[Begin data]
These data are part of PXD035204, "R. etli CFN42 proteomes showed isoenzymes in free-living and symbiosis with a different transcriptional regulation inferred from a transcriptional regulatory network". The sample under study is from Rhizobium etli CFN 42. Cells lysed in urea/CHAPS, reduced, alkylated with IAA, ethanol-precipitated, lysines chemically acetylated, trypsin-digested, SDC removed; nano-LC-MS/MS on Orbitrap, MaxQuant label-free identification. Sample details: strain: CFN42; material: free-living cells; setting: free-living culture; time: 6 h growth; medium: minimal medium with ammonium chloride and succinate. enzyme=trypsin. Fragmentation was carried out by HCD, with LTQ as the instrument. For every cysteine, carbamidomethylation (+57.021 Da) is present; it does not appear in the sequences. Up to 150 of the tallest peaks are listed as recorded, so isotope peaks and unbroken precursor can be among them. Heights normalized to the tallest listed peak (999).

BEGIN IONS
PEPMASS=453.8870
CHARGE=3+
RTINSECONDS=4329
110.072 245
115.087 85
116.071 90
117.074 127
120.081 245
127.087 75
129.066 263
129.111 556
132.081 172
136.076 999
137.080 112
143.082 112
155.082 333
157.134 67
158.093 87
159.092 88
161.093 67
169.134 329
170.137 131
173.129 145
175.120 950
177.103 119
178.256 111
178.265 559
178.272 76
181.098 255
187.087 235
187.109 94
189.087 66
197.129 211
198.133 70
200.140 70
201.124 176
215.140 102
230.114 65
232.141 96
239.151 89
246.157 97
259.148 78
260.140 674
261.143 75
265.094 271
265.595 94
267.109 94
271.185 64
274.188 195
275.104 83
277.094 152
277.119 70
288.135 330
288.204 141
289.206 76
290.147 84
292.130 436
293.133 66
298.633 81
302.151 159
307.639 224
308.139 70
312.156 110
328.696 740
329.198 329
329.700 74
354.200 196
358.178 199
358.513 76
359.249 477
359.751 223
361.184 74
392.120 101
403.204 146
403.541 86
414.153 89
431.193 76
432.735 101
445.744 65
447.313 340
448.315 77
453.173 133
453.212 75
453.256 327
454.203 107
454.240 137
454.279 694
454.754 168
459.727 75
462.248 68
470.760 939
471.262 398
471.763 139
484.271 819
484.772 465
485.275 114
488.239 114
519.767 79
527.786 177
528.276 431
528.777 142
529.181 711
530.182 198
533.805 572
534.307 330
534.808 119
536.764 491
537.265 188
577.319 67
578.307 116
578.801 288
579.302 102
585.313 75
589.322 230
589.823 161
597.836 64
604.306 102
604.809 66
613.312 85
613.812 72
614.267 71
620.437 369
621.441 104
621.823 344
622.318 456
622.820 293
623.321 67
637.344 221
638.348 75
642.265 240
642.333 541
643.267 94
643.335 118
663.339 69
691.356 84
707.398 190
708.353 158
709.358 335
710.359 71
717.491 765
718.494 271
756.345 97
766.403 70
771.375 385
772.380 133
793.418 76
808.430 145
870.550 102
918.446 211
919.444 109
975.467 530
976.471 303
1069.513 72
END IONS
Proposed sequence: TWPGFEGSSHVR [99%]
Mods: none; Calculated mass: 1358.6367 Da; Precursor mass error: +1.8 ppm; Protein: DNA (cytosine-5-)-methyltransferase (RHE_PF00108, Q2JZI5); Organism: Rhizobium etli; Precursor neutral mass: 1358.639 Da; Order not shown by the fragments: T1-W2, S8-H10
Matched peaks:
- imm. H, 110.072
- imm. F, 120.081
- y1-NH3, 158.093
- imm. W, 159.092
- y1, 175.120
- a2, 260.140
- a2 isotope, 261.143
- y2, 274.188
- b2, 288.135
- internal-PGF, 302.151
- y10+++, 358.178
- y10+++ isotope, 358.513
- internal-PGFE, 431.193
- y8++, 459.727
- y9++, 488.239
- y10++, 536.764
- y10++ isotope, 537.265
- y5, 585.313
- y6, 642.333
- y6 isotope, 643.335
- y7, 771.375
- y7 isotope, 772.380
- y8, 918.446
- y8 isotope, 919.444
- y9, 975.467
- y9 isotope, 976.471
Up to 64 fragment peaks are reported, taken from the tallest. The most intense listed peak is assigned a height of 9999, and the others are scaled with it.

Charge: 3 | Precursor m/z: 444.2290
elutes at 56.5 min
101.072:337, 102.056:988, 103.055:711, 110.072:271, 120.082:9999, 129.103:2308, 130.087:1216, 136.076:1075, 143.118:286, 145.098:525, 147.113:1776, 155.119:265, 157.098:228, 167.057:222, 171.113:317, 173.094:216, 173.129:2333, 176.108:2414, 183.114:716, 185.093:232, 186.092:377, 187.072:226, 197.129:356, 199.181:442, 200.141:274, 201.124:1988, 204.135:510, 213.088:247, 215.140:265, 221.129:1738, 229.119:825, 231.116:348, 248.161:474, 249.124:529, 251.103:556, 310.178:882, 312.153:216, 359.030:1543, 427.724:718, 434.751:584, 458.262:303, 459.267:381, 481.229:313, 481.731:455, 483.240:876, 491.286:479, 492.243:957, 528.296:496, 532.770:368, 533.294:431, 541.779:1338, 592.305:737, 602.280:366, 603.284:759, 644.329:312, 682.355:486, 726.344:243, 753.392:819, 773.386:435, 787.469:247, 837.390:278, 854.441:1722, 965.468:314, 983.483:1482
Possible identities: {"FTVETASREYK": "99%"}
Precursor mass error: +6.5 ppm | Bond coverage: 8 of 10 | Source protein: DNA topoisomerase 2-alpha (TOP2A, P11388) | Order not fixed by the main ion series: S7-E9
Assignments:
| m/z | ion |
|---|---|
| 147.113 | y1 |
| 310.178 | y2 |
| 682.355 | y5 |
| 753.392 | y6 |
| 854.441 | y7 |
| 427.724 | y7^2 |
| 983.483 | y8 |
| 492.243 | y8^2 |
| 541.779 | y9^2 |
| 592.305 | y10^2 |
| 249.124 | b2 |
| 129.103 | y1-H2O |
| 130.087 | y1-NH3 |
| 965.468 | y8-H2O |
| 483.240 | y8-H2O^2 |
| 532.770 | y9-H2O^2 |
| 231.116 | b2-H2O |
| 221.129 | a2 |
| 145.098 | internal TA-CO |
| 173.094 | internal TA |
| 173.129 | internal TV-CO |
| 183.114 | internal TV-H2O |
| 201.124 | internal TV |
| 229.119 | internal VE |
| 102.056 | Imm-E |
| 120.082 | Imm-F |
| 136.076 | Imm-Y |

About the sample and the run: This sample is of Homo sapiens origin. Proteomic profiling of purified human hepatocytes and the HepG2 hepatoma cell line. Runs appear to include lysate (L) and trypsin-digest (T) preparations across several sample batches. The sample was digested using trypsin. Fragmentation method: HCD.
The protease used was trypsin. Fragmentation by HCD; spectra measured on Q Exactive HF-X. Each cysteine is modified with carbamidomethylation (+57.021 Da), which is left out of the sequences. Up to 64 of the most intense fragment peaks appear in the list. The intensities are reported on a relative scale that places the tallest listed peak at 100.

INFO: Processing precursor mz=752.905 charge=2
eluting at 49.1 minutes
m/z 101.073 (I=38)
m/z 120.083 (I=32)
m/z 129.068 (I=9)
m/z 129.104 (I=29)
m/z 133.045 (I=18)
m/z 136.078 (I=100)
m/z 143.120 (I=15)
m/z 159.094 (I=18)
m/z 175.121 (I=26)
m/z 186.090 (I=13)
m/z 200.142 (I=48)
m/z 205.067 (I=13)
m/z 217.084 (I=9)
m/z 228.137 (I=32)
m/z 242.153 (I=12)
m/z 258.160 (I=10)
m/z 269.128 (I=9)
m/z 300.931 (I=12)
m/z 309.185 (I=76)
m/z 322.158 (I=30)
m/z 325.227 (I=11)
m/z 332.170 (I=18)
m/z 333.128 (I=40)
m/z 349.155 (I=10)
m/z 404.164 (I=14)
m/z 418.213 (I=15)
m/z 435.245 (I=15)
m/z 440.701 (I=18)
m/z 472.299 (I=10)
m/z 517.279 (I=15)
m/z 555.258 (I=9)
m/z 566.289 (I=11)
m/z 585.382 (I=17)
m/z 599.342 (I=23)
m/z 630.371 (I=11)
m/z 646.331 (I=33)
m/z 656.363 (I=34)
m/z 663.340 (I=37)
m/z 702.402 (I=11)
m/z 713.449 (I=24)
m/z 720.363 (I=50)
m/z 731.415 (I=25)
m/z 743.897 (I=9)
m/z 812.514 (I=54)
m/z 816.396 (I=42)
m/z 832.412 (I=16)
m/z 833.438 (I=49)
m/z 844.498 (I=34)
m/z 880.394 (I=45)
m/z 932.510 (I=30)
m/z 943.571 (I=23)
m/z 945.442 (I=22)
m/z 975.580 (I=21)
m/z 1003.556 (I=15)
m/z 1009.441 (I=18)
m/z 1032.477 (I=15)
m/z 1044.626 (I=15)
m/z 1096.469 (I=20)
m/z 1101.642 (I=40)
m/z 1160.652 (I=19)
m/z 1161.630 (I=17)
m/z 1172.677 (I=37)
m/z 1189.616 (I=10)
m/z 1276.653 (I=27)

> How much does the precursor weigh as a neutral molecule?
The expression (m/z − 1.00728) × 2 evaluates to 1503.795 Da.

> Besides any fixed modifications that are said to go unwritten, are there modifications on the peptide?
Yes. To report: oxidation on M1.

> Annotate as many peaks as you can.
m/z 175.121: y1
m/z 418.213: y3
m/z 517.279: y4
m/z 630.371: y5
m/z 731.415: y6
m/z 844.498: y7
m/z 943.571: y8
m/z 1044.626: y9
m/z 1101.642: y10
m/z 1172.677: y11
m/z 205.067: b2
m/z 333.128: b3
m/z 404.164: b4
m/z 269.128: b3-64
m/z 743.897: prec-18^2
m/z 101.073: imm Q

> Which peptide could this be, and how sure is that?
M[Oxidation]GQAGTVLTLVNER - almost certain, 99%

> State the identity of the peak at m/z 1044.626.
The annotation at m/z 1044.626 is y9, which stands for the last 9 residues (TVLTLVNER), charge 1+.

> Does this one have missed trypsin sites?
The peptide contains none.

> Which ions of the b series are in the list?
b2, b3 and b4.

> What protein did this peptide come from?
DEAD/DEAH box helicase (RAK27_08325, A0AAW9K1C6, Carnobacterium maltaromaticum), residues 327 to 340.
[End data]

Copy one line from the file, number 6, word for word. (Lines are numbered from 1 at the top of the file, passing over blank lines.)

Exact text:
110.072 245